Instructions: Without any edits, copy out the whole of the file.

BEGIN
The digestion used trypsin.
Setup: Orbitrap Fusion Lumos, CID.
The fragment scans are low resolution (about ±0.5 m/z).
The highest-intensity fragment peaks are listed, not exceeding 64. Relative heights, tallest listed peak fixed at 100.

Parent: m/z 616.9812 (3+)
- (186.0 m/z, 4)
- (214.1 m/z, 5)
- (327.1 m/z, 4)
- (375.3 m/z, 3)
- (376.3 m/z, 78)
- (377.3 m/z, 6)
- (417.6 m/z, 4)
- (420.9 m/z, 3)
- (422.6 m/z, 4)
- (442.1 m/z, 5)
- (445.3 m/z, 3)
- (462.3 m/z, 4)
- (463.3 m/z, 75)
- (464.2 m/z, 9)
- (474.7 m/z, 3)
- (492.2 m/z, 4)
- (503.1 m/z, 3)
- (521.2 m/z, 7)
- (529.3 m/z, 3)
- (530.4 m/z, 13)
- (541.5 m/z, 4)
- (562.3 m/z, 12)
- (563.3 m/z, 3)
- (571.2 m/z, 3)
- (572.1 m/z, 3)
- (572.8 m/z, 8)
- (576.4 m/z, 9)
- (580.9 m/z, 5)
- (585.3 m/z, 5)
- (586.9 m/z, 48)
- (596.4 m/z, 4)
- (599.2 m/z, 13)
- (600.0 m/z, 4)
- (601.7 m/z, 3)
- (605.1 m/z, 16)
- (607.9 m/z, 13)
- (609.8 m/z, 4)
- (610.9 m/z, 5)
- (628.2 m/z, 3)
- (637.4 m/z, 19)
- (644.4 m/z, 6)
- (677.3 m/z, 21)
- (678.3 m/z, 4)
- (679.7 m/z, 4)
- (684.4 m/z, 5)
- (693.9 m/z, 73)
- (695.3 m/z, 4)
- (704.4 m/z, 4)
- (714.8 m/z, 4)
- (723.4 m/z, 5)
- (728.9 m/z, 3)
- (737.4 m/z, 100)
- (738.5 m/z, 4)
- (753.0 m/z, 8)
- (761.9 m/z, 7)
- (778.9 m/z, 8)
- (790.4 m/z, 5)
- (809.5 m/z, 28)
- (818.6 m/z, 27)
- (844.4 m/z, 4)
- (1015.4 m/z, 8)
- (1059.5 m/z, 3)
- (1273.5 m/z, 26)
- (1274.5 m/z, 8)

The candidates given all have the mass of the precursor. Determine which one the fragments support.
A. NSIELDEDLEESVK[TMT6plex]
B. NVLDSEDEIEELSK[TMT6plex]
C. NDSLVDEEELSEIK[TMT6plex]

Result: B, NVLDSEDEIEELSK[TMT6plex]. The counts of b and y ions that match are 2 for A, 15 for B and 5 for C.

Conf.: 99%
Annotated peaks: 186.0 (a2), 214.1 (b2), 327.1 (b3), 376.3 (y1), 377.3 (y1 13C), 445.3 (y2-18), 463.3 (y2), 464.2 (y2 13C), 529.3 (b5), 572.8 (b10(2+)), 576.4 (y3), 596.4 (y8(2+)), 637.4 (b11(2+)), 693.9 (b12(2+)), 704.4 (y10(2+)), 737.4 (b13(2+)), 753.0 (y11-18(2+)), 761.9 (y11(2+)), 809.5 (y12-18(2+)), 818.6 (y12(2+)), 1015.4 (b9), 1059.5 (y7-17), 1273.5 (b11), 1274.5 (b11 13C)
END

The digestion used trypsin.
Setup: Orbitrap Fusion Lumos, CID.
The fragment scans are low resolution (about ±0.5 m/z).
The highest-intensity fragment peaks are listed, not exceeding 64. Relative heights, tallest listed peak fixed at 100.

Parent: m/z 616.9812 (3+)
- (186.0 m/z, 4)
- (214.1 m/z, 5)
- (327.1 m/z, 4)
- (375.3 m/z, 3)
- (376.3 m/z, 78)
- (377.3 m/z, 6)
- (417.6 m/z, 4)
- (420.9 m/z, 3)
- (422.6 m/z, 4)
- (442.1 m/z, 5)
- (445.3 m/z, 3)
- (462.3 m/z, 4)
- (463.3 m/z, 75)
- (464.2 m/z, 9)
- (474.7 m/z, 3)
- (492.2 m/z, 4)
- (503.1 m/z, 3)
- (521.2 m/z, 7)
- (529.3 m/z, 3)
- (530.4 m/z, 13)
- (541.5 m/z, 4)
- (562.3 m/z, 12)
- (563.3 m/z, 3)
- (571.2 m/z, 3)
- (572.1 m/z, 3)
- (572.8 m/z, 8)
- (576.4 m/z, 9)
- (580.9 m/z, 5)
- (585.3 m/z, 5)
- (586.9 m/z, 48)
- (596.4 m/z, 4)
- (599.2 m/z, 13)
- (600.0 m/z, 4)
- (601.7 m/z, 3)
- (605.1 m/z, 16)
- (607.9 m/z, 13)
- (609.8 m/z, 4)
- (610.9 m/z, 5)
- (628.2 m/z, 3)
- (637.4 m/z, 19)
- (644.4 m/z, 6)
- (677.3 m/z, 21)
- (678.3 m/z, 4)
- (679.7 m/z, 4)
- (684.4 m/z, 5)
- (693.9 m/z, 73)
- (695.3 m/z, 4)
- (704.4 m/z, 4)
- (714.8 m/z, 4)
- (723.4 m/z, 5)
- (728.9 m/z, 3)
- (737.4 m/z, 100)
- (738.5 m/z, 4)
- (753.0 m/z, 8)
- (761.9 m/z, 7)
- (778.9 m/z, 8)
- (790.4 m/z, 5)
- (809.5 m/z, 28)
- (818.6 m/z, 27)
- (844.4 m/z, 4)
- (1015.4 m/z, 8)
- (1059.5 m/z, 3)
- (1273.5 m/z, 26)
- (1274.5 m/z, 8)

The candidates given all have the mass of the precursor. Determine which one the fragments support.
A. NSIELDEDLEESVK[TMT6plex]
B. NVLDSEDEIEELSK[TMT6plex]
C. NDSLVDEEELSEIK[TMT6plex]

Result: B, NVLDSEDEIEELSK[TMT6plex]. The counts of b and y ions that match are 2 for A, 15 for B and 5 for C.

Conf.: 99%
Annotated peaks: 186.0 (a2), 214.1 (b2), 327.1 (b3), 376.3 (y1), 377.3 (y1 13C), 445.3 (y2-18), 463.3 (y2), 464.2 (y2 13C), 529.3 (b5), 572.8 (b10(2+)), 576.4 (y3), 596.4 (y8(2+)), 637.4 (b11(2+)), 693.9 (b12(2+)), 704.4 (y10(2+)), 737.4 (b13(2+)), 753.0 (y11-18(2+)), 761.9 (y11(2+)), 809.5 (y12-18(2+)), 818.6 (y12(2+)), 1015.4 (b9), 1059.5 (y7-17), 1273.5 (b11), 1274.5 (b11 13C)